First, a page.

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Berea Fire Department is still ‘on fire for a cure’

Firefighters typically take part in someone’s worst day. That’s why a pink fire truck has become such a meaningful element of the day-to-day activity at the Berea Fire Department in Greenville County.

“When we get a call, it’s usually a very bad day for someone,” said Lt. Bruce Blakely. “Our pink fire truck lets us be a part of good news.”

Berea Fire Department Lt. Chris Vaughan came up with the idea of the pink fire truck after learning about Pink Heals, a national organization focused on those with breast cancer. Vaughan and Blakely wanted to model a local program after Pink Heals but include all types of cancer.

“We had an older truck that was in reserve status so we took the idea to our chief, hoping we could use that truck,” Vaughan said. “It took him just a few seconds, if that long, to agree to it.”

That was in the fall of 2016. Since then, Berea’s pink fire truck has made more than 100 individual visits, participated in numerous special events and parades across the Upstate, and gathered hundreds of signatures of cancer survivors and those who have signed the truck in memory of someone who lost their battle.

For Blakely and Vaughan, and many others in the Berea Fire Department family, their On Fire For A Cure campaign is personal. Vaughan lost his mother to brain cancer. And Blakely’s wife, Leslie, has been fighting breast cancer since 2007. To honor the Berea firefighting family, the cab of the truck is reserved for the names of former and active firefighters diagnosed with cancer. There presently are 46 names on the cab, accompanied by a colored ribbon representing the type of cancer. The front of the truck carries the names of firefighter family members who have battled cancer. Presently, 20 names appear there.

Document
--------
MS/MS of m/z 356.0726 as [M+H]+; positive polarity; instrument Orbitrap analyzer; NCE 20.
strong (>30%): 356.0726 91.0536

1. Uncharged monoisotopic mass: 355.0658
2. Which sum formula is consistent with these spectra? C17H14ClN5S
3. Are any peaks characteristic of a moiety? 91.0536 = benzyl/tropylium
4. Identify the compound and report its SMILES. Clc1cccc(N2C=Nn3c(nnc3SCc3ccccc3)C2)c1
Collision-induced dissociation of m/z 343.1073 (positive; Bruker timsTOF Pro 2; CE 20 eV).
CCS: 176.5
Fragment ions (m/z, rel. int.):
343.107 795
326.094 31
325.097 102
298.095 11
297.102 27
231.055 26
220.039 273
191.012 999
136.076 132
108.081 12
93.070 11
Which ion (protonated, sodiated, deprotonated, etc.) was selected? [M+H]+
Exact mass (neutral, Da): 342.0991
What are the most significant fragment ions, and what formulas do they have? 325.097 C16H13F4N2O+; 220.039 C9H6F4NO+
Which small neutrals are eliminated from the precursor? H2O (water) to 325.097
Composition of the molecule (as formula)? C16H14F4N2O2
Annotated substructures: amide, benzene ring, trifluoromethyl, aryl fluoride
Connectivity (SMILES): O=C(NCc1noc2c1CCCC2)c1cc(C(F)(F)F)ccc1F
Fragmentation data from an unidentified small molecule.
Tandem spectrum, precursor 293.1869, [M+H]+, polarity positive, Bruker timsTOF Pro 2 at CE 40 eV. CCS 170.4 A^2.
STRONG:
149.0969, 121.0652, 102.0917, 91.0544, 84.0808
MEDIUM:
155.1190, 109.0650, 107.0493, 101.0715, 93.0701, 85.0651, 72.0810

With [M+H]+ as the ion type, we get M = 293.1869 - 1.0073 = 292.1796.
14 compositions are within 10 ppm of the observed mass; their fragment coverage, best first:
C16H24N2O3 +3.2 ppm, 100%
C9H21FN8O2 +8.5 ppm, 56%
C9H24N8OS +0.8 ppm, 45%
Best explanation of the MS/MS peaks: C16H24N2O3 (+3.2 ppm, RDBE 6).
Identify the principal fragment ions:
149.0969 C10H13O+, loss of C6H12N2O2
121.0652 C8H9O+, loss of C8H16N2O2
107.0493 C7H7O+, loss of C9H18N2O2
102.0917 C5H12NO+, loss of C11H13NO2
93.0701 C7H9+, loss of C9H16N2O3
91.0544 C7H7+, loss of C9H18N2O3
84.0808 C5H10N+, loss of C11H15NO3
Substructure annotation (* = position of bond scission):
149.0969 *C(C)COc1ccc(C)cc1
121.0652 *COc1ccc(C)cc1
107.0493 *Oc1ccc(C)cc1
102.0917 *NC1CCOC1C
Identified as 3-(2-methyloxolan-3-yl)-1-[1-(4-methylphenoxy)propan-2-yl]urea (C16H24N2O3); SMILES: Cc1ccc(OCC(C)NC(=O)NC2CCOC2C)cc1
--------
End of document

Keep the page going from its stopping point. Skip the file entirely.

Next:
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The arrival of the pink truck is usually a surprise, Vaughan says, with a friend or family member making a call to request a visit. The truck arrives at the hospital or cancer treatment center complete with lights, sirens and a bouquet of flowers donated by Angel’s Flowers and Gifts in Greenville. The patient is then invited to sign the truck and ring the bell on the front of the truck to celebrate any good news.

As one of only two pink fire trucks in South Carolina and the only one in the Upstate, Berea’s On Fire For A Cure truck has touched people from Spartanburg to Anderson like Kim Strickland, a former firefighter with the Broadway Fire Department in Anderson County. “We picked Kim up at the hospital after her double mastectomy and took her home in the pink truck,” Blakely recalled. “We’ve become great friends with people like Kim from all over the area.”

After three years and hundreds of visits, signature space on the pink fire truck is at a premium, so Blakely came up with a new idea for recognizing Upstate residents diagnosed with cancer – heavy vinyl ribbons strung along the truck.

“We wish that no one had to sign the truck,” Blakely said, “but it makes people feel special so we’ll continue to find a way to do that.”

Those interested in scheduling Berea’s pink fire truck can call 864-294-4848 or send a message via the Facebook page On Fire For a Cure.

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